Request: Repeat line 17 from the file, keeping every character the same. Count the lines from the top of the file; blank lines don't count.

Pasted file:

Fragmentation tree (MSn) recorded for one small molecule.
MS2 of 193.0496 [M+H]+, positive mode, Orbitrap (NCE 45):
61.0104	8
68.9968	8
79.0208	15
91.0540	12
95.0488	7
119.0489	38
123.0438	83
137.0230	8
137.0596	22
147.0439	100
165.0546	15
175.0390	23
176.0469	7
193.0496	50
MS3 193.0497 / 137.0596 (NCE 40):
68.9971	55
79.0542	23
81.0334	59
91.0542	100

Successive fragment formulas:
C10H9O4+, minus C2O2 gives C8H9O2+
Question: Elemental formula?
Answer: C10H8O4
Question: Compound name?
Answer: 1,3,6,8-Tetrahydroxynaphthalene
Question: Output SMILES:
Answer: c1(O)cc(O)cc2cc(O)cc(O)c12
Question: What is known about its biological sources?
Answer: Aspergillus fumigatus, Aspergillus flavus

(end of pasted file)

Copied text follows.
MS3 193.0497 / 137.0596 (NCE 40):